Book Review of the Week: Parting Shot by Linwood Barclay
Parting Shot is Linwood Barclay’s seventeenth novel. Among them is the chilling Promise Falls trilogy—Broken Promise (2015), Far From True (2016), and The Twenty–three (2016). Though technically not a sequel to that trilogy, this is a worthy standalone follow-up novel. It brings back many of the residents of all three novels.
It also brings back devastating memories of the catastrophe that befell the Promise Falls over that sequence of stories. Though it is not necessary to have read the trilogy, there will be no reason not to after having read Parting Shot.
This time around, Private Investigator Cal Weaver and Detective Barry Duckworth each pursue what appear to be separate, unrelated cases. One year after the series of mass killings in The Twenty-three, Brian Gaffney, in his early twenties, staggers into the Promise Falls police station claiming to Detective Duckworth that he may have been abducted by aliens. He cannot explain having lost two days of his life nor the crude tattoo etched onto his back that refers to a heinous crime he supposedly committed.
At the same time, Cal is called in by Madeline Plimpton, the former publisher of the Promise Falls Standard, to protect her eighteen-year-old grand-nephew, Jeremy Pilford, accused, acquitted, and now harassed for a murder he allegedly committed in a drunken stupor. His lawyer created “The Big Baby” defense, which swayed the jurors.
Barclay deftly alternates Cal’s and Barry’s challenging assignments over the course of the lengthy but fast-paced 447 pages. In the process, he drops significant clues (rarely red herrings) and introduces a community of engaging suspects before the two stories converge in a nail-biting, somewhat ambiguous conclusion that promises another thrilling addition to the Falls narratives.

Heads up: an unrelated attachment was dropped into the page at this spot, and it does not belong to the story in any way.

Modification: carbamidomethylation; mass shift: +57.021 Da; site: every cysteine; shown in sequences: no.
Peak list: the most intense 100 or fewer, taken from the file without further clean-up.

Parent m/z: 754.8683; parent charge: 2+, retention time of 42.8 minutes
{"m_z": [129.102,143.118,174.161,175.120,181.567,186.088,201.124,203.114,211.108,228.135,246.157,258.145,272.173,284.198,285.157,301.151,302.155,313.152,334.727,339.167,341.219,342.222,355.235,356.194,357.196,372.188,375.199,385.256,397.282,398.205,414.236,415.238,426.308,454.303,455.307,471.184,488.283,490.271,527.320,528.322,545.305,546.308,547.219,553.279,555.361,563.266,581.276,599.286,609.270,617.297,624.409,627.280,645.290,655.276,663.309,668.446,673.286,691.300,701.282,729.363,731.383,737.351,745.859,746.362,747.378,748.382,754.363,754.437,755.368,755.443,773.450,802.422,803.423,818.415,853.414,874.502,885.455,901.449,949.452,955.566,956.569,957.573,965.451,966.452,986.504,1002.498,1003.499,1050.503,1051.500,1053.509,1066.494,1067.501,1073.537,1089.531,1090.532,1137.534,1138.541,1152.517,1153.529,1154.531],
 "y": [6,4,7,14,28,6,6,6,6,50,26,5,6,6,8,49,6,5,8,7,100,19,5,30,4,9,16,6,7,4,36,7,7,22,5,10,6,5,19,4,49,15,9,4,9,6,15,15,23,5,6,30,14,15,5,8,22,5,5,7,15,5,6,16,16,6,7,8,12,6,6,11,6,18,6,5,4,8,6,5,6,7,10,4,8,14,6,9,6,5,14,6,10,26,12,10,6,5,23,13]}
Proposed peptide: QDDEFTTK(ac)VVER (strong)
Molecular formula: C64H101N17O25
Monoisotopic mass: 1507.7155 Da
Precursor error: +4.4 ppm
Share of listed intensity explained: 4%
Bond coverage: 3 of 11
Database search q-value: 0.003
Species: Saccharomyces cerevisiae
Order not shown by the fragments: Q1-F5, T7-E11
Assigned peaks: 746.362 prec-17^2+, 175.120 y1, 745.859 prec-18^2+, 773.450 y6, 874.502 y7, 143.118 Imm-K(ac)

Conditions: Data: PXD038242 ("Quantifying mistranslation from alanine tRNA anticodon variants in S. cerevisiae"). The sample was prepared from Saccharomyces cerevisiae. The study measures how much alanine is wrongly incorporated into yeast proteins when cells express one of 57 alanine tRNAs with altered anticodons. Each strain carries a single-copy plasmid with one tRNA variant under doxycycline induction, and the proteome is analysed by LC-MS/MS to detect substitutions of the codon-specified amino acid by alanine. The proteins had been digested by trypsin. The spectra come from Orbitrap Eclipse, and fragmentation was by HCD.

In Cal’s part of the novel, he encounters Jeremy’s seriously dysfunctional family—Gloria, a mother who can’t hold her liquor and drinks heavily before noon; Bob Butler, her mysterious fiancé; and Grant Finch, the publicity-seeking lawyer who defended Jeremy. There is also Jeremy’s new girlfriend, Charlene Wilson, and a nefarious business partner, Galen Broadhurst, who is planning a questionable real estate venture with Bob. Altogether they are a barrel of crazies.
Meanwhile, Barry is trying to sort through Brian’s issues with his emotionally distant father, Albert, his mother, Constance, who dotes on Brian, and his sister, Monica, who is revolving in her own world. Barry is dealing with his usual weight issues and his twenty-five-year-old “withdrawn” son, Trevor.
When both stories converge, Parting Shot ends with a cleverly conceived final scene that is a head-spinning conclusion to this rattling good spinoff.
—Robert Allen Papinchak